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Thread: Prime Lens EF 50mm f/1.4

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    Prime Lens EF 50mm f/1.4

    So I was just given this lens. Put it on the camera this morning and looks to me it will not be a great landscape lens, but more of a portrait lens. Am I right in assuming this?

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    Moderator Dave Humphries's Avatar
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    Re: Prime Lens EF 50mm f/1.4

    Quote Originally Posted by SpiderBob View Post
    So I was just given this lens. Put it on the camera this morning and looks to me it will not be a great landscape lens, but more of a portrait lens. Am I right in assuming this?
    Well Bob, that seems to have taken you by surprise

    What made you think it was for landscapes?
    They generally need DoF, so a fast prime like this probably isn't the obvious choice.

    Just think about the focal length; 50mm (on FF) or a field of view equivalent to 80mm on an APS-C body.
    What's your body?

    Speaking of APS-C; People tend to think in terms of 80mm being 'good for portraits' and wider angles; anything for 18 to 35mm, for landscapes, but it doesn't follow.

    So yes, we could say your assumption is correct, assuming you have a crop body camera.

    Cheers,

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    Re: Prime Lens EF 50mm f/1.4

    I think I was hoping for the wider view, but really knew, but couldn't turn it down anyway. Yes, I have a crop body (1.6 factor). Landscape is my passion so guess I'll keep waiting for that 18 to 35 in a fast prime lens to be given to me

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    Re: Prime Lens EF 50mm f/1.4

    Possibly you should adapt your style but you can use any lens for landscape photography. In my opinion part of being a photographer is to try to get the most from your equipment, whatever it is. The best camera and the best lens are the ones in your hand!. Look for examples of landscape photography with long lens and get inspired.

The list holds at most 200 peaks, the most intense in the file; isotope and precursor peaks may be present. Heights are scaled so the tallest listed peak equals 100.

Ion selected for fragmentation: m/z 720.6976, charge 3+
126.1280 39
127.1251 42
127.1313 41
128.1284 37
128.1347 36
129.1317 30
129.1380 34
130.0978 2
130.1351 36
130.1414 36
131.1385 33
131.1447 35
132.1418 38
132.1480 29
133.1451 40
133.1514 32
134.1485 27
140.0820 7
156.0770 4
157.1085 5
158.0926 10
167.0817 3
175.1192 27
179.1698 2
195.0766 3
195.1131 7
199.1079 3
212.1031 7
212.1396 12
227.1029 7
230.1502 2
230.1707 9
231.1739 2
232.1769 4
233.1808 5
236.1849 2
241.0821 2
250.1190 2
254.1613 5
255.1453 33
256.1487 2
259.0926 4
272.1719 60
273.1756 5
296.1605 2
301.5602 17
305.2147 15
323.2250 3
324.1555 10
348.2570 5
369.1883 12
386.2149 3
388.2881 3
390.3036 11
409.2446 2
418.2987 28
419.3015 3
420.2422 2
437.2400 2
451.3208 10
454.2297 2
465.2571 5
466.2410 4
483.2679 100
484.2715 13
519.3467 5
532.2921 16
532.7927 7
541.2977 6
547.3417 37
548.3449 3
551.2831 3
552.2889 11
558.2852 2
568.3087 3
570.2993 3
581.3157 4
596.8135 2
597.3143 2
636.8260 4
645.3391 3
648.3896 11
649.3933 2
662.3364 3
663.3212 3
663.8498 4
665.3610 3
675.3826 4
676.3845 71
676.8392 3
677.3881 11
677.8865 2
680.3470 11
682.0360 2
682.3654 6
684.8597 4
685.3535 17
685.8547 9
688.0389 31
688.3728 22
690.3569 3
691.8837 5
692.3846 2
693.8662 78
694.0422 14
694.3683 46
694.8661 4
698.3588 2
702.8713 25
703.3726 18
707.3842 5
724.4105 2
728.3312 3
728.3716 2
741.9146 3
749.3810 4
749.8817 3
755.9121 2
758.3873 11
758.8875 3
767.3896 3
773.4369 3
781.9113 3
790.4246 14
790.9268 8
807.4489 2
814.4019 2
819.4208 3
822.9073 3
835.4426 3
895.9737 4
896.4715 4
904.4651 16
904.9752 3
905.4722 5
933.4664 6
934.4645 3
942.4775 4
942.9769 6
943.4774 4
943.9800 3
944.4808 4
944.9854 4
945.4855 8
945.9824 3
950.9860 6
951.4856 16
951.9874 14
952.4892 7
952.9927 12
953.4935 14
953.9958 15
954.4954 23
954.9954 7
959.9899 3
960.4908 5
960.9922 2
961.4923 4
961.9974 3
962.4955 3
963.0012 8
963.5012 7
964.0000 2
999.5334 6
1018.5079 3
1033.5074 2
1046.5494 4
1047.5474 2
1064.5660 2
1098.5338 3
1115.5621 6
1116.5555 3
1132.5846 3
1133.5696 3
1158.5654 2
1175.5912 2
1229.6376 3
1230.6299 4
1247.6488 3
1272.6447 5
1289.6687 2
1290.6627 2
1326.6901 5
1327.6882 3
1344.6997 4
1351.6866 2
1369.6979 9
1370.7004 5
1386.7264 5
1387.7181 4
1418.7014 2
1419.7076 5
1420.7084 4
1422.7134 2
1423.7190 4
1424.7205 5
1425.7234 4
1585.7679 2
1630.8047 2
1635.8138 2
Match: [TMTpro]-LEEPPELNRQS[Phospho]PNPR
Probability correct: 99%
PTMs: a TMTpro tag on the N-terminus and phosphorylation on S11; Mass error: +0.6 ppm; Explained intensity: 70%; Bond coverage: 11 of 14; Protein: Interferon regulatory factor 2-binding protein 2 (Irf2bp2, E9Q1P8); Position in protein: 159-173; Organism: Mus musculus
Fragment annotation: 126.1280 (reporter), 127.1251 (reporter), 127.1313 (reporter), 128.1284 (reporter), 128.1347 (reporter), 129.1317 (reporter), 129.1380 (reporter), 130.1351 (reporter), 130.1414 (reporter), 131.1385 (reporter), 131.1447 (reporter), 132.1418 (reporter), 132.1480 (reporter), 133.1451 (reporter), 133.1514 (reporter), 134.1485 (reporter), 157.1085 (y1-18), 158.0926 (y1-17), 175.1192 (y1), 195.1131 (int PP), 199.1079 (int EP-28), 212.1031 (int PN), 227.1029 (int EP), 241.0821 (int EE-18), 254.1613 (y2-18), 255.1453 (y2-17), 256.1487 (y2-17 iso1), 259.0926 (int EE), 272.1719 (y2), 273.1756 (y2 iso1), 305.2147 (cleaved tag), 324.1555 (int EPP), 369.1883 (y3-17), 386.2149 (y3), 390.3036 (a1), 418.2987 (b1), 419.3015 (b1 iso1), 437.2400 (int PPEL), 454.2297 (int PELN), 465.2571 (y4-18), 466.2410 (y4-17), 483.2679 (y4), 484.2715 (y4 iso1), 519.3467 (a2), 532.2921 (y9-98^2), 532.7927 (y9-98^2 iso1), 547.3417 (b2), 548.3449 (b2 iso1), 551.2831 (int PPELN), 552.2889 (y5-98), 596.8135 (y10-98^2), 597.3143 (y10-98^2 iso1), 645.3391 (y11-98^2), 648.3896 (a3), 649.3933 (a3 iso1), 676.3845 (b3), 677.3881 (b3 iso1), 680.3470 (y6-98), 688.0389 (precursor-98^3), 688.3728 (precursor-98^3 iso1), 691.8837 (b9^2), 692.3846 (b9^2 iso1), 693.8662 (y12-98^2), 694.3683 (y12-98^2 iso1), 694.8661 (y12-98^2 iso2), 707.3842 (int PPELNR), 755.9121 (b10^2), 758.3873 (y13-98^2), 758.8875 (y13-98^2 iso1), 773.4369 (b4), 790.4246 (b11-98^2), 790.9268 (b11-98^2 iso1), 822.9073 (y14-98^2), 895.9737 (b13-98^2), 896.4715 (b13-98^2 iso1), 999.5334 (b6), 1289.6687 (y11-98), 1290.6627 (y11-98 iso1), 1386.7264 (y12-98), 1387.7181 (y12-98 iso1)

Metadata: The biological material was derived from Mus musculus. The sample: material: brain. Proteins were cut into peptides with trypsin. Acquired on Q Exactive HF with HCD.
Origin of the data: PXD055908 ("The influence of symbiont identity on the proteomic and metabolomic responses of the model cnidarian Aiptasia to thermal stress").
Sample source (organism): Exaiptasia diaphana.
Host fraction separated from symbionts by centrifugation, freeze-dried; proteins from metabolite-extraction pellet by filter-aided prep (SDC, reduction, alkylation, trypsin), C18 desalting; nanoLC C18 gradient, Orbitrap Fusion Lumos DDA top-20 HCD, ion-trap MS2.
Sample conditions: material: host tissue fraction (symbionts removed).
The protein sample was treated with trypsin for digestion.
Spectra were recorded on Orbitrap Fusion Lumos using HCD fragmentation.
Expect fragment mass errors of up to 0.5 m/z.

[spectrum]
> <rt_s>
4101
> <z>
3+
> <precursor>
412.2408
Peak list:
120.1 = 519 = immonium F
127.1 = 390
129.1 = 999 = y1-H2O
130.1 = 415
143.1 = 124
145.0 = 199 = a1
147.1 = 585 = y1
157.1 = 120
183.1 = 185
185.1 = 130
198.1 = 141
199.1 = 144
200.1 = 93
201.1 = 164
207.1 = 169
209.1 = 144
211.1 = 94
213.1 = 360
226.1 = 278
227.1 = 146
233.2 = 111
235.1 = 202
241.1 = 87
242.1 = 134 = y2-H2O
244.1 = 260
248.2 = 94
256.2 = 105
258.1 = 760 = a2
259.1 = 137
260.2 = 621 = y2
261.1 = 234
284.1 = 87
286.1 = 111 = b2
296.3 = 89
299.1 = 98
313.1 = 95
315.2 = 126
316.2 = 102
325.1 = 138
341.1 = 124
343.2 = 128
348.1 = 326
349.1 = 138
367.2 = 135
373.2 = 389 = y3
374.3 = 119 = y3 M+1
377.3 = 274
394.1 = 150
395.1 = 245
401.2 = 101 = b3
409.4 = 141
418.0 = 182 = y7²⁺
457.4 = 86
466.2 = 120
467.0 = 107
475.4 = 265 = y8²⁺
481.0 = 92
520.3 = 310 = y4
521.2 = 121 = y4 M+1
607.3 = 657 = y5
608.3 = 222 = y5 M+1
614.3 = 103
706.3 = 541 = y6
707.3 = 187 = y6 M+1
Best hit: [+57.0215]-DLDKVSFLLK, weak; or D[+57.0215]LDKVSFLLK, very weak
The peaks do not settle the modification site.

Some links:

    http://www.cambridgeincolour.com/tut...oto-lenses.htm
    http://www.lightharmony.com/blog/lan...lenses-31.html
    http://www.digital-photography-schoo...pe-photography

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    Re: Prime Lens EF 50mm f/1.4

    Mario, while I now have the lens, I will be trying some new shots with it for sure.

    Thank you,

    Bob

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    Re: Prime Lens EF 50mm f/1.4

    Bob, while the 50/1.4 may be more suited on a crop body for portrait framing that doesn't mean you can't use it for landscapes. Stopped down to f/8 it's a pretty good performer. And there's always pano stitching, which yields the bonus of higher resolution. I once shot a 27-shot three-row handheld pano of a valley with a 60mm macro lens. Sharpest damn image, and enough resolution to make out an ad painted on the roof of a farm about three miles away.

    Just saying. Maybe it's time to make lemonade.

    Cramming all of the vista in with an ultrawide isn't always necessarily the answer to landscapes, either.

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    Re: Prime Lens EF 50mm f/1.4

    How come you got given the lens, I had to buy mine!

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    Re: Prime Lens EF 50mm f/1.4

    Personally, I think many photographers have their "thinking reversed" when it comes to photography. I've always felt that the objective is to capture a pleasing scene that's presented to the photographer -- and thus the scene presented dictates the lens that needs to be used; it might require a 14mm lens or anything all the way through to a 1200mm lens (with an extender). What I DON'T do is start with a lens of a given focal length and then go looking for scenes that suit it.

    In my mind, it's a bit like carpentry -- if I'm putting the back panel on the back of a small bedside cabinet then 4" nails aren't going to be suitable ... if I'm building a wall then I'm not going to use panel pins to nail the dwangs to the studs. So why would I want to be a carpenter (photographer), but limit myself to only one size of nail (lens)?

    It's not like in Harry Potter where "the wand chooses the wizard"!